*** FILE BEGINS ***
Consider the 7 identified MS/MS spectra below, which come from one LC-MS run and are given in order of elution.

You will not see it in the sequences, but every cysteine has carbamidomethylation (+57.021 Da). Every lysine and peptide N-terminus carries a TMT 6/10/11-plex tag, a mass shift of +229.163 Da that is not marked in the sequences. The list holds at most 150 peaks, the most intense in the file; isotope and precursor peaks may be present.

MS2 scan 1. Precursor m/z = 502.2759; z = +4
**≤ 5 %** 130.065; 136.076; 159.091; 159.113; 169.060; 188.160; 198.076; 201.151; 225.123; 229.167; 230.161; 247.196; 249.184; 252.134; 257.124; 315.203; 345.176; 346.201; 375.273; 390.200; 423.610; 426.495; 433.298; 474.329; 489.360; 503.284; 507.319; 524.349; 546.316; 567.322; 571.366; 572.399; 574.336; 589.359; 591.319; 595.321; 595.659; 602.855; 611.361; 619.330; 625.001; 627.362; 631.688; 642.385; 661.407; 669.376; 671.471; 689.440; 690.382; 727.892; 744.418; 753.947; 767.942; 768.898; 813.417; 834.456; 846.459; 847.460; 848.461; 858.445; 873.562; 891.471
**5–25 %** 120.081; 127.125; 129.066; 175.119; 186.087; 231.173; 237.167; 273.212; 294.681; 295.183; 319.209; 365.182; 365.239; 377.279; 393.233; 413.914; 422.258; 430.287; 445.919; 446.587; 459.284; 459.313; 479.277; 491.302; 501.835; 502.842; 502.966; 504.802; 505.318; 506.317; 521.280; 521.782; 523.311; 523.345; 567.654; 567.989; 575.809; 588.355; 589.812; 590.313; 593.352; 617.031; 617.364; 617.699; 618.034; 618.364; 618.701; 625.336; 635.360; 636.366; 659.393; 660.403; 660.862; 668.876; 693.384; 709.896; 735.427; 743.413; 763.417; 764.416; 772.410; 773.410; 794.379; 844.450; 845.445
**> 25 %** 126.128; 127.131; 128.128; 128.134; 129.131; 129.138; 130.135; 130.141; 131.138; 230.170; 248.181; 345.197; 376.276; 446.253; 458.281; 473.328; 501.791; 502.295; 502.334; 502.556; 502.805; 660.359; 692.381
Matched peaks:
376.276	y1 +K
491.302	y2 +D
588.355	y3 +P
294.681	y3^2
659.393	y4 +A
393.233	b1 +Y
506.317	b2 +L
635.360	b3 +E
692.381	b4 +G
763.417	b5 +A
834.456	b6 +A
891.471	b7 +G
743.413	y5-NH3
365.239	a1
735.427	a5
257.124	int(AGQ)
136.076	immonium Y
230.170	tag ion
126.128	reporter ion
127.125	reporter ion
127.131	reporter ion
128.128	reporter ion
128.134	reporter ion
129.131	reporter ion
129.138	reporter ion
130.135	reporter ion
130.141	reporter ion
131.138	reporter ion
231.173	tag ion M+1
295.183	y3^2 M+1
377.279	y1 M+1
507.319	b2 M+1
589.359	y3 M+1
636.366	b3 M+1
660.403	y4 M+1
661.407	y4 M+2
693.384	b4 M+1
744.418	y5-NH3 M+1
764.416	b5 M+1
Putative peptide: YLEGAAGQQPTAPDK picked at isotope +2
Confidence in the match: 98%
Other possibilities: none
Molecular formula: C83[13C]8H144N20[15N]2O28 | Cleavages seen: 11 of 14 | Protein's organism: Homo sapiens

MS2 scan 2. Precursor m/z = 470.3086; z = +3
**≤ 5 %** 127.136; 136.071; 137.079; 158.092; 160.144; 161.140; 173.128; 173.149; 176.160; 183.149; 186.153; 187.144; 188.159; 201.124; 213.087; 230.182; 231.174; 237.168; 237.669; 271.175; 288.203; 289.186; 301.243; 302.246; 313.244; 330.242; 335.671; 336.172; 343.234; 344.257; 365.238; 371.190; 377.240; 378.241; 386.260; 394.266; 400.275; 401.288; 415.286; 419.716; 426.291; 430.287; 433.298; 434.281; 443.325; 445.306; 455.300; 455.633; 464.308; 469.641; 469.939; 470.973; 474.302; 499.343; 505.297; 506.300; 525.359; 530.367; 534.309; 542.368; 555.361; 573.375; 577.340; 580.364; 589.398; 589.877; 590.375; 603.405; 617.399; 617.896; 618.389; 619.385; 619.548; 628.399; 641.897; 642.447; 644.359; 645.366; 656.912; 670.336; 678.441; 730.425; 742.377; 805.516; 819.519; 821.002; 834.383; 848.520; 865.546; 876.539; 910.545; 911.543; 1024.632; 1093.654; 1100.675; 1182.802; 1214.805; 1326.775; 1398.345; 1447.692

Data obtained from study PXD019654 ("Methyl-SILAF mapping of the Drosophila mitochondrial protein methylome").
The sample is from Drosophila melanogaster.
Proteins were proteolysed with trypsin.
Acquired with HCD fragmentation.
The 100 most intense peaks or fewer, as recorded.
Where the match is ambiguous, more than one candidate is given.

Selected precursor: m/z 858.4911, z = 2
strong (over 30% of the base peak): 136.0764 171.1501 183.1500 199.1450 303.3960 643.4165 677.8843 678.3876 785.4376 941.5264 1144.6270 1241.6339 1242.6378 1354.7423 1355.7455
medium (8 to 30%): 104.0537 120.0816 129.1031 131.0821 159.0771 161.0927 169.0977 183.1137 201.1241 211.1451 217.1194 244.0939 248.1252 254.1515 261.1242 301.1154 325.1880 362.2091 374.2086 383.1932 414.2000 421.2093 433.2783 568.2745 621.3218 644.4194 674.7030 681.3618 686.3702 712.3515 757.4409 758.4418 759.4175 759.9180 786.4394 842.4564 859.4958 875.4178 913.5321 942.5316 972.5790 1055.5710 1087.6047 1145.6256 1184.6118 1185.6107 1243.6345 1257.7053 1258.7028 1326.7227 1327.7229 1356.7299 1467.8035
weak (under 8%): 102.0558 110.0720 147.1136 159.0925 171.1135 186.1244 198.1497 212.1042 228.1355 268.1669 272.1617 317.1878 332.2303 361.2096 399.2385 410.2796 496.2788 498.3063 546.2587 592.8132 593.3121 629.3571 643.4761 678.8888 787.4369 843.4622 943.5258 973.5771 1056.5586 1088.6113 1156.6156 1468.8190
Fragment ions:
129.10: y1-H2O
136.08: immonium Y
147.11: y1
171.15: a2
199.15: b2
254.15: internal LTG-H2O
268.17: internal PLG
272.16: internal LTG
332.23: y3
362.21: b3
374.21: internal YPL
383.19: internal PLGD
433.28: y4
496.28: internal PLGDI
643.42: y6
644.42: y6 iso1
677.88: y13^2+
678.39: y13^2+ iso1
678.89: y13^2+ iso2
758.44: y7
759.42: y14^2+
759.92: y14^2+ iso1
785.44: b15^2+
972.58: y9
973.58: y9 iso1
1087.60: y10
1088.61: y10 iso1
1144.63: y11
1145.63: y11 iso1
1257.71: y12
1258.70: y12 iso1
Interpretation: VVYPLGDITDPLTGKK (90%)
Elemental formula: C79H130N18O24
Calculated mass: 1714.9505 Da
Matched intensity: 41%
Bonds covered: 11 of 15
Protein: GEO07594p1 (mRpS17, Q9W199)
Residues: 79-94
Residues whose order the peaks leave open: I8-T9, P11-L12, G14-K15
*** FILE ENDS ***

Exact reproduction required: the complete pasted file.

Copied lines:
Consider the 7 identified MS/MS spectra below, which come from one LC-MS run and are given in order of elution.

You will not see it in the sequences, but every cysteine has carbamidomethylation (+57.021 Da). Every lysine and peptide N-terminus carries a TMT 6/10/11-plex tag, a mass shift of +229.163 Da that is not marked in the sequences. The list holds at most 150 peaks, the most intense in the file; isotope and precursor peaks may be present.

MS2 scan 1. Precursor m/z = 502.2759; z = +4
**≤ 5 %** 130.065; 136.076; 159.091; 159.113; 169.060; 188.160; 198.076; 201.151; 225.123; 229.167; 230.161; 247.196; 249.184; 252.134; 257.124; 315.203; 345.176; 346.201; 375.273; 390.200; 423.610; 426.495; 433.298; 474.329; 489.360; 503.284; 507.319; 524.349; 546.316; 567.322; 571.366; 572.399; 574.336; 589.359; 591.319; 595.321; 595.659; 602.855; 611.361; 619.330; 625.001; 627.362; 631.688; 642.385; 661.407; 669.376; 671.471; 689.440; 690.382; 727.892; 744.418; 753.947; 767.942; 768.898; 813.417; 834.456; 846.459; 847.460; 848.461; 858.445; 873.562; 891.471
**5–25 %** 120.081; 127.125; 129.066; 175.119; 186.087; 231.173; 237.167; 273.212; 294.681; 295.183; 319.209; 365.182; 365.239; 377.279; 393.233; 413.914; 422.258; 430.287; 445.919; 446.587; 459.284; 459.313; 479.277; 491.302; 501.835; 502.842; 502.966; 504.802; 505.318; 506.317; 521.280; 521.782; 523.311; 523.345; 567.654; 567.989; 575.809; 588.355; 589.812; 590.313; 593.352; 617.031; 617.364; 617.699; 618.034; 618.364; 618.701; 625.336; 635.360; 636.366; 659.393; 660.403; 660.862; 668.876; 693.384; 709.896; 735.427; 743.413; 763.417; 764.416; 772.410; 773.410; 794.379; 844.450; 845.445
**> 25 %** 126.128; 127.131; 128.128; 128.134; 129.131; 129.138; 130.135; 130.141; 131.138; 230.170; 248.181; 345.197; 376.276; 446.253; 458.281; 473.328; 501.791; 502.295; 502.334; 502.556; 502.805; 660.359; 692.381
Matched peaks:
376.276	y1 +K
491.302	y2 +D
588.355	y3 +P
294.681	y3^2
659.393	y4 +A
393.233	b1 +Y
506.317	b2 +L
635.360	b3 +E
692.381	b4 +G
763.417	b5 +A
834.456	b6 +A
891.471	b7 +G
743.413	y5-NH3
365.239	a1
735.427	a5
257.124	int(AGQ)
136.076	immonium Y
230.170	tag ion
126.128	reporter ion
127.125	reporter ion
127.131	reporter ion
128.128	reporter ion
128.134	reporter ion
129.131	reporter ion
129.138	reporter ion
130.135	reporter ion
130.141	reporter ion
131.138	reporter ion
231.173	tag ion M+1
295.183	y3^2 M+1
377.279	y1 M+1
507.319	b2 M+1
589.359	y3 M+1
636.366	b3 M+1
660.403	y4 M+1
661.407	y4 M+2
693.384	b4 M+1
744.418	y5-NH3 M+1
764.416	b5 M+1
Putative peptide: YLEGAAGQQPTAPDK picked at isotope +2
Confidence in the match: 98%
Other possibilities: none
Molecular formula: C83[13C]8H144N20[15N]2O28 | Cleavages seen: 11 of 14 | Protein's organism: Homo sapiens

MS2 scan 2. Precursor m/z = 470.3086; z = +3
**≤ 5 %** 127.136; 136.071; 137.079; 158.092; 160.144; 161.140; 173.128; 173.149; 176.160; 183.149; 186.153; 187.144; 188.159; 201.124; 213.087; 230.182; 231.174; 237.168; 237.669; 271.175; 288.203; 289.186; 301.243; 302.246; 313.244; 330.242; 335.671; 336.172; 343.234; 344.257; 365.238; 371.190; 377.240; 378.241; 386.260; 394.266; 400.275; 401.288; 415.286; 419.716; 426.291; 430.287; 433.298; 434.281; 443.325; 445.306; 455.300; 455.633; 464.308; 469.641; 469.939; 470.973; 474.302; 499.343; 505.297; 506.300; 525.359; 530.367; 534.309; 542.368; 555.361; 573.375; 577.340; 580.364; 589.398; 589.877; 590.375; 603.405; 617.399; 617.896; 618.389; 619.385; 619.548; 628.399; 641.897; 642.447; 644.359; 645.366; 656.912; 670.336; 678.441; 730.425; 742.377; 805.516; 819.519; 821.002; 834.383; 848.520; 865.546; 876.539; 910.545; 911.543; 1024.632; 1093.654; 1100.675; 1182.802; 1214.805; 1326.775; 1398.345; 1447.692

Data obtained from study PXD019654 ("Methyl-SILAF mapping of the Drosophila mitochondrial protein methylome").
The sample is from Drosophila melanogaster.
Proteins were proteolysed with trypsin.
Acquired with HCD fragmentation.
The 100 most intense peaks or fewer, as recorded.
Where the match is ambiguous, more than one candidate is given.

Selected precursor: m/z 858.4911, z = 2
strong (over 30% of the base peak): 136.0764 171.1501 183.1500 199.1450 303.3960 643.4165 677.8843 678.3876 785.4376 941.5264 1144.6270 1241.6339 1242.6378 1354.7423 1355.7455
medium (8 to 30%): 104.0537 120.0816 129.1031 131.0821 159.0771 161.0927 169.0977 183.1137 201.1241 211.1451 217.1194 244.0939 248.1252 254.1515 261.1242 301.1154 325.1880 362.2091 374.2086 383.1932 414.2000 421.2093 433.2783 568.2745 621.3218 644.4194 674.7030 681.3618 686.3702 712.3515 757.4409 758.4418 759.4175 759.9180 786.4394 842.4564 859.4958 875.4178 913.5321 942.5316 972.5790 1055.5710 1087.6047 1145.6256 1184.6118 1185.6107 1243.6345 1257.7053 1258.7028 1326.7227 1327.7229 1356.7299 1467.8035
weak (under 8%): 102.0558 110.0720 147.1136 159.0925 171.1135 186.1244 198.1497 212.1042 228.1355 268.1669 272.1617 317.1878 332.2303 361.2096 399.2385 410.2796 496.2788 498.3063 546.2587 592.8132 593.3121 629.3571 643.4761 678.8888 787.4369 843.4622 943.5258 973.5771 1056.5586 1088.6113 1156.6156 1468.8190
Fragment ions:
129.10: y1-H2O
136.08: immonium Y
147.11: y1
171.15: a2
199.15: b2
254.15: internal LTG-H2O
268.17: internal PLG
272.16: internal LTG
332.23: y3
362.21: b3
374.21: internal YPL
383.19: internal PLGD
433.28: y4
496.28: internal PLGDI
643.42: y6
644.42: y6 iso1
677.88: y13^2+
678.39: y13^2+ iso1
678.89: y13^2+ iso2
758.44: y7
759.42: y14^2+
759.92: y14^2+ iso1
785.44: b15^2+
972.58: y9
973.58: y9 iso1
1087.60: y10
1088.61: y10 iso1
1144.63: y11
1145.63: y11 iso1
1257.71: y12
1258.70: y12 iso1
Interpretation: VVYPLGDITDPLTGKK (90%)
Elemental formula: C79H130N18O24
Calculated mass: 1714.9505 Da
Matched intensity: 41%
Bonds covered: 11 of 15
Protein: GEO07594p1 (mRpS17, Q9W199)
Residues: 79-94
Residues whose order the peaks leave open: I8-T9, P11-L12, G14-K15